Finally, one might have expected that another component of the EC’s youth employment package would have received more attention by candidates, namely the mobility of young workers. Conscious of the positive impact of such mobility on the overall EU economy, the strengthening of EU citizenship and the development of job opportunities, the EU has adopted a range of schemes in order to facilitate access to the labour market for young people.  Nevertheless, beyond the obstacles listed above shared by all EU citizens regardless of age (e.g. language barriers, (non)portability of social rights, bureaucratic issues), it must be noted that an increasing number of highly qualified graduates hold non paid or very poorly paid internships/apprenticeships in Europe (according to a recent survey conducted by the European Youth Forum of 3, 028 interns, around half of internships are unpaid. Of the remaining paid internships, 45% of interviewed interns declared their compensation was insufficient to cover day- to- day expenses ). These internships are in both the private and the public sector, and do not lead to permanent youth employment, even though this is a stated goal of EU leaders. Indeed, such traineeships represent a financial burden not only for young people, but also indirectly for Member States themselves as these internships do not contribute to social security and national tax systems. Considering that these internships tend to be undervalued or sometimes not even considered as relevant professional experience by subsequent employers, a thorough reform of the EU internship system is essential in order to effectively ensure long-term access for young people to the EU labour market and, more fundamentally, to remind EU political leaders that interns are workers and should be treated as such.
While holding a high-profile televised debate among contenders for European Commission President is certainly a step in the right direction towards greater democratisation, the content of such debates must also be framed in a way that is not elitist and responds to citizens´ genuine worries and concerns. The State of the Union debate, thanks in large part to the actual questions posed, as well as those that were missing, failed to elucidate a critical mass of concrete solutions across a range of policy areas. With too much discussion of institutional relations and a general consensus that the 3% public deficit limit should not be touched, citizens were once again left with the impression of elitist, out-of-touch European institutions that are unresponsive to their needs. For a more open and ´grassroots´ debate to be held in the future, citizens should be given greater scope to ask questions directly to the candidates, and the everyday problems of EU citizens and residents should be centre stage.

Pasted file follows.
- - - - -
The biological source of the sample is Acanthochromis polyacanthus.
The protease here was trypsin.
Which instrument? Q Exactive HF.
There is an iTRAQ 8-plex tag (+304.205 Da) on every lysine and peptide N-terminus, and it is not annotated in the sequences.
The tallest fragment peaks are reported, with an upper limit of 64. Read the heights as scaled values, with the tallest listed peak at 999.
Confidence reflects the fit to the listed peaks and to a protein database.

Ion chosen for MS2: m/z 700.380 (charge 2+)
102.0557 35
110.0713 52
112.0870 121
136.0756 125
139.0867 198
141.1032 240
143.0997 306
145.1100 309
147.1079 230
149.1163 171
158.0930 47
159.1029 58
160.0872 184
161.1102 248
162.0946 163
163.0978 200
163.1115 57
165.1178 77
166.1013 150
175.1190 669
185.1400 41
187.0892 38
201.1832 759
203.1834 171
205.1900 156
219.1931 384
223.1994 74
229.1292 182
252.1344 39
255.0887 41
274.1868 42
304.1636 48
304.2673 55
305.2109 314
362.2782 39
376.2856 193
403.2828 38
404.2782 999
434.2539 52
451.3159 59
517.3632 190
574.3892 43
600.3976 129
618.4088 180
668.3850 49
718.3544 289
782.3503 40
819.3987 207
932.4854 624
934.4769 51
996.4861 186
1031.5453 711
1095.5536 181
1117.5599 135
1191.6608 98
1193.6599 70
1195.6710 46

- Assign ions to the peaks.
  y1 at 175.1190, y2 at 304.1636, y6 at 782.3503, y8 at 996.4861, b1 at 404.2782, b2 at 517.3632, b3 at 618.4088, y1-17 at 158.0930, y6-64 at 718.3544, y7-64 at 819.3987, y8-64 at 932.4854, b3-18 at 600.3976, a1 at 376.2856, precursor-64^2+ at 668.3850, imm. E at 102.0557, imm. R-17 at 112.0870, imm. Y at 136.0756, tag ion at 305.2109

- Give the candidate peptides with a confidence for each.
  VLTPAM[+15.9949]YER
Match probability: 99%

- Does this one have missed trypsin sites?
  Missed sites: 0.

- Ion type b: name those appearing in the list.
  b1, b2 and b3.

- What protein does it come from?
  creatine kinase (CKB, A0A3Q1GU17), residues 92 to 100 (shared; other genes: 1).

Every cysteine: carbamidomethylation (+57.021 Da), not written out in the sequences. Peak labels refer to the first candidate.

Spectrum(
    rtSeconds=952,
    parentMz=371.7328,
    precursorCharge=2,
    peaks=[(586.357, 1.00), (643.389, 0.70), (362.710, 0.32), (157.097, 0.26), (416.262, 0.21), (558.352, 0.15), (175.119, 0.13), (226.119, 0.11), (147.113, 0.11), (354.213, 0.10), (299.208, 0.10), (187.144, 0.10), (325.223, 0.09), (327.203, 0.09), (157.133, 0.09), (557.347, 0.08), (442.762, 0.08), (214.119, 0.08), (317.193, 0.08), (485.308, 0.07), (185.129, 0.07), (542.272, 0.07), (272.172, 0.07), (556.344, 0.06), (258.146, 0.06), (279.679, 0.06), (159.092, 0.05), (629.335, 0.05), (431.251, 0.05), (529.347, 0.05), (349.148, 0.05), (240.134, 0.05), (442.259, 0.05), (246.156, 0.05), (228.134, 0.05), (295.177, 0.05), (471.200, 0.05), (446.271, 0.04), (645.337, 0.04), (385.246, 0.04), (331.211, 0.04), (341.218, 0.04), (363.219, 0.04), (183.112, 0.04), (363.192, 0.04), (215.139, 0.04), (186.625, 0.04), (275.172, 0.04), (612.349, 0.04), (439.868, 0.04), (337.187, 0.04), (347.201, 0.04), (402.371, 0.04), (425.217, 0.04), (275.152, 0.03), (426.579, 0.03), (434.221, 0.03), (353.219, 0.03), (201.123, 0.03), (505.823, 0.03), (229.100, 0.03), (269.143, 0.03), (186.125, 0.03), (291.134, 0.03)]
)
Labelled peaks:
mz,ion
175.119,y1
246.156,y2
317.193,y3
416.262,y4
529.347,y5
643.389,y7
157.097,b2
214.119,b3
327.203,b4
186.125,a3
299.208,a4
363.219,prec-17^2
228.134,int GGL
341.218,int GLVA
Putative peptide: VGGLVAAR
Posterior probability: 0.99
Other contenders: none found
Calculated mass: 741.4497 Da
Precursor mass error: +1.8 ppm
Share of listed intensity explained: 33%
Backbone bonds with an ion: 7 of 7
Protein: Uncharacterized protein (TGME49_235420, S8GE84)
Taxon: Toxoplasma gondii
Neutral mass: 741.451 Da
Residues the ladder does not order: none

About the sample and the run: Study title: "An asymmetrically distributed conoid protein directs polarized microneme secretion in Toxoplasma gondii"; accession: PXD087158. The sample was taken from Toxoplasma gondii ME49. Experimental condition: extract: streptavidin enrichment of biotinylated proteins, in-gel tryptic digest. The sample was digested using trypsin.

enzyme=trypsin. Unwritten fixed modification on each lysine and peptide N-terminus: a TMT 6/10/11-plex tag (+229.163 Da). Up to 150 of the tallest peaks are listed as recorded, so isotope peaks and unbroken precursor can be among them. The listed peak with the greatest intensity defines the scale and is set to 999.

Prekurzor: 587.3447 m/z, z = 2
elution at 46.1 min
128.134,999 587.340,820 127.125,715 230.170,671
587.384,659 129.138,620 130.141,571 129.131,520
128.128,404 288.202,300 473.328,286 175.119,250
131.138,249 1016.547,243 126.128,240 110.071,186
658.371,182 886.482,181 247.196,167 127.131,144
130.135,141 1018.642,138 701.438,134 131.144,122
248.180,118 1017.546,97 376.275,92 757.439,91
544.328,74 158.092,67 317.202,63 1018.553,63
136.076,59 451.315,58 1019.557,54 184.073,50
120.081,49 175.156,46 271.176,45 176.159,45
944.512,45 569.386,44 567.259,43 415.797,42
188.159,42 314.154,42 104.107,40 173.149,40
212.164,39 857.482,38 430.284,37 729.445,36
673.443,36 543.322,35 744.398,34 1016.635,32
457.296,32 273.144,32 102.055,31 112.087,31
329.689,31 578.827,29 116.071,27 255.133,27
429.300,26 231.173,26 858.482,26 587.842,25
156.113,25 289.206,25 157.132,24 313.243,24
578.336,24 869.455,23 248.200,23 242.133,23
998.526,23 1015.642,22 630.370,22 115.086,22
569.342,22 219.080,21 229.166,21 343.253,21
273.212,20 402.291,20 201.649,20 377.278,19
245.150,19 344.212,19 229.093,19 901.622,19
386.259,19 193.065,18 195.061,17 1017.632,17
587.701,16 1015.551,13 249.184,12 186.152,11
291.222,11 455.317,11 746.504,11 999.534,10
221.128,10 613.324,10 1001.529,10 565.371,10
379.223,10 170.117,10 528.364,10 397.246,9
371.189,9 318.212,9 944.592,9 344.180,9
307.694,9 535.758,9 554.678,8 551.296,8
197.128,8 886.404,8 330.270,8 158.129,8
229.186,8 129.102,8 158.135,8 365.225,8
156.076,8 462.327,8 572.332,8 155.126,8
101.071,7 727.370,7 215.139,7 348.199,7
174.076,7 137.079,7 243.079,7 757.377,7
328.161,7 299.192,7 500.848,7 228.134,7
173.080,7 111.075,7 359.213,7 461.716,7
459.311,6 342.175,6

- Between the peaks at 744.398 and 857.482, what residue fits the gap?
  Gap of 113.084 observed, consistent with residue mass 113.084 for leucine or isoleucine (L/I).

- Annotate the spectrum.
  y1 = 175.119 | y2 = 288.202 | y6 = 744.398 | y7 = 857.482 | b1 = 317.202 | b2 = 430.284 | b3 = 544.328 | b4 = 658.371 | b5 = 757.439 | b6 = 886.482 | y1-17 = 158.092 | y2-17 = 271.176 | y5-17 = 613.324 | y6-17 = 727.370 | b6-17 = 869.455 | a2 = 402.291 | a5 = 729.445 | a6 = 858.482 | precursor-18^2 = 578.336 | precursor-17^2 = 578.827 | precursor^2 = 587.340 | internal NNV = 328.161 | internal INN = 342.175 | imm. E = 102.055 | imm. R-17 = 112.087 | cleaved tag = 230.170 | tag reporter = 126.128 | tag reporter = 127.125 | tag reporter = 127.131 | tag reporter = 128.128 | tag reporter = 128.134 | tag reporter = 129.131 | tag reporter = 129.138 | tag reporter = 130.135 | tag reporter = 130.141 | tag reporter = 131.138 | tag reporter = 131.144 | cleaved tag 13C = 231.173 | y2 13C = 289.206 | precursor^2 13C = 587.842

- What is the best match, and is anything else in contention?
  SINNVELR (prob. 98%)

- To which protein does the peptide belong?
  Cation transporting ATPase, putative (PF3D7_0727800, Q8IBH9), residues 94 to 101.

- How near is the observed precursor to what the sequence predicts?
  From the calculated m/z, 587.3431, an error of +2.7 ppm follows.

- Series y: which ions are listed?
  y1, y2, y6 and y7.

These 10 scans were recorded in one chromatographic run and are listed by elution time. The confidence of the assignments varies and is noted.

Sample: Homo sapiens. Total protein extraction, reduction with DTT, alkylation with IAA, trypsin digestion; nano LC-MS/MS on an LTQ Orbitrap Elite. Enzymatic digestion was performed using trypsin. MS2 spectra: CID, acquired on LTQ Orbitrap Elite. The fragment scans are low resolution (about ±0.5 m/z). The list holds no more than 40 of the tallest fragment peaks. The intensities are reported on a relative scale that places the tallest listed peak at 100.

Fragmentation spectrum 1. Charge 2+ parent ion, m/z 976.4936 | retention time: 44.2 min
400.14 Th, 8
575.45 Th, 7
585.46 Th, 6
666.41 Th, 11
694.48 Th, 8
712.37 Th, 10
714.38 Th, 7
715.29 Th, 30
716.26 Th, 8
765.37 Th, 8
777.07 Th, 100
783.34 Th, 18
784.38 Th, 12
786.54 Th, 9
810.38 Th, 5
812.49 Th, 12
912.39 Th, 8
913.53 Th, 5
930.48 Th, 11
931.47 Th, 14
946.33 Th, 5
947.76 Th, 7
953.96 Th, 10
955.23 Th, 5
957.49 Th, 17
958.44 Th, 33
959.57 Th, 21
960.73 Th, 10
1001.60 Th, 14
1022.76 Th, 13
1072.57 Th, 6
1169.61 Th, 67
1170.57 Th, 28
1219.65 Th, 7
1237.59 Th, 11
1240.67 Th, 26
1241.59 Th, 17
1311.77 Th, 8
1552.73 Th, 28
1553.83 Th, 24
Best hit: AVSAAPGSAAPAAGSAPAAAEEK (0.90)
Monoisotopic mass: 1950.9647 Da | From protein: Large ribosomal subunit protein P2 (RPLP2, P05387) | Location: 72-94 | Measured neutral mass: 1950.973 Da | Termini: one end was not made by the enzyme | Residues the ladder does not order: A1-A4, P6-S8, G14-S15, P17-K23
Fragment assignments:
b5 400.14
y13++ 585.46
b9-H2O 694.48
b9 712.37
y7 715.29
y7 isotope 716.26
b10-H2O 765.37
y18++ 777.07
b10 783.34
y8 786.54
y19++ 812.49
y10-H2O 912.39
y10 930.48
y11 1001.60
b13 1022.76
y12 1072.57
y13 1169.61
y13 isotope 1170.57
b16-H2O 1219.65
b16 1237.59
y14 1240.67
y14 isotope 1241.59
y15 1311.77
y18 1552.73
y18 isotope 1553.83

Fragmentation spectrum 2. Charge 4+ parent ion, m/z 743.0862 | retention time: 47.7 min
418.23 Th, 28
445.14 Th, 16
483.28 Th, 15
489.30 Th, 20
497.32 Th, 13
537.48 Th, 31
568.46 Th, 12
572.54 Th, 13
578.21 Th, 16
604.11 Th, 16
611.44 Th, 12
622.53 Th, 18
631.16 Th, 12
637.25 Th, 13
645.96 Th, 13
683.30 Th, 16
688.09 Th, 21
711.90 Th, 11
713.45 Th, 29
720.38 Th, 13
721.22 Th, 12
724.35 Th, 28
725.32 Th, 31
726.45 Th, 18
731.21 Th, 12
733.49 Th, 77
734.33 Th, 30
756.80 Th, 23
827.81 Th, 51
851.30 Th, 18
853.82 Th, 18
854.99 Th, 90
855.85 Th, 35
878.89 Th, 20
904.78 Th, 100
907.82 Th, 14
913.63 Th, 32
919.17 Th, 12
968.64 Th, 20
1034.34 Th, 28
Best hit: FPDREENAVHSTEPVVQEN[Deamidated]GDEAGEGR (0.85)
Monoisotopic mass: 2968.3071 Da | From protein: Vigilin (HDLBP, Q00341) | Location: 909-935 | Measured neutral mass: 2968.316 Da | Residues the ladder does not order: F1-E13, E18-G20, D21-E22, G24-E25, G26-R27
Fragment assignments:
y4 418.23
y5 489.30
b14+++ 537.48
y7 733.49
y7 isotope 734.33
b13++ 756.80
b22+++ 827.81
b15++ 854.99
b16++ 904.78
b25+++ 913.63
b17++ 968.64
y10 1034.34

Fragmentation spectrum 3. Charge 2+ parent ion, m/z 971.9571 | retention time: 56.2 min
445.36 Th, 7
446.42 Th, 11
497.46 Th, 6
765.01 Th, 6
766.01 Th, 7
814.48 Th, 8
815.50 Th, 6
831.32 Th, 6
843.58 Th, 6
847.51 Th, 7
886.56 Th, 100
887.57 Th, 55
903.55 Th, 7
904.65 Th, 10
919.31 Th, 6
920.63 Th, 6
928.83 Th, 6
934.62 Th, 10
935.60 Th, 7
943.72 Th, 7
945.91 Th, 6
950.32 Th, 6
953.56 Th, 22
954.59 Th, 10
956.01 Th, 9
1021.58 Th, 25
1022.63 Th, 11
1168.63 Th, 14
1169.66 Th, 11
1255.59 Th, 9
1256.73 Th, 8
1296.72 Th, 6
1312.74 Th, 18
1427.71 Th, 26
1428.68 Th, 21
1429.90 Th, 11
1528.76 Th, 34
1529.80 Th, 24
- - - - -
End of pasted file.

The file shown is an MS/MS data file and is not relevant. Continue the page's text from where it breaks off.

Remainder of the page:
Kathryn Lum, Research Fellow at the MPC
Géraldine Renaudière, Research Assistant at the MPC
The EUI, RSCAS and MPC are not responsible for the opinion expressed by the author(s). Furthermore, the views expressed in this publication cannot in any circumstances be regarded as the official position of the European Union.
 Unemployment statistics (statistics explained), March 2014 (http://eurostat.ec.europa.eu)
 Amnesty International Briefing, 2013. An International Failure: The Syrian Refugee Crisis. Available at: http://www.amnesty.org/ar/library/asset/ACT34/001/2013/en/8a376b76-d031-48a6-9588-ed9aee651d52/act340012013en.pdf. Accessed 16.05.2014.
 European Commission, 2014. Report on Progress on equality between women and men in 2013. Available at:
http://ec.europa.eu/justice/gender-equality/files/swd_2014_142_en.pdf. Accessed 16.05.2014.
 OECD, 2012. Closing the Gender Gap: ACT NOW Italia. Available at: http://www.oecd.org/italy/Closing%20the%20Gender%20Gap%20-%20Italy%20FINAL.pdf. Accessed 16.05.2014.
 For example, Austria, the Czech Republic, Germany, Hungary, Italy, Malta, Poland, Slovakia, the United Kingdom and Estonia were recommended to improve childcare availability/affordability.
Council Decision 2005/600/EC of 12 July 2005 on guidelines for the employment policies of the Member States.
 For instance, ‘highly qualified’ immigrants, holders of a Blue card according to the Directive 2009/50/EC and therefore theoretically entitled to the right to free movement, face practical difficulties in terms of EU intra-mobility given the minimum required period of 18 months of legal residence in the first Member State as well as other requirements imposed by national authorities before moving to another Member State
 Despite the Directive 2013/55/EU of the European Parliament and of the Council of 20 November 2013 amending Directive 2005/36/EC on the recognition of professional qualifications and Regulation (EU) No 1024/2012 on administrative cooperation through the Internal Market Information System (‘the IMI Regulation’), pushing for greater automatic recognition of qualifications and extending the scope of the system to more professions. See on that matter the EUA Briefing Note on Directive 2013/55/EU, containing the amendments to Directive 2005/36/EC on the Recognition of Professional Qualifications, January 2014.
 Erasmus for young entrepreneurs and Leonardo Da Vinci programmes apprenticeships, Youth on the Move, Youth Opportunities Initiatives, the European Credit system for Vocational education and training, the EURES platform aimed at helping jobseekers to find job opportunities abroad, are just a few examples.
 European Youth Forum publication, ‘Interns revealed. A survey on internship quality in Europe’, 2011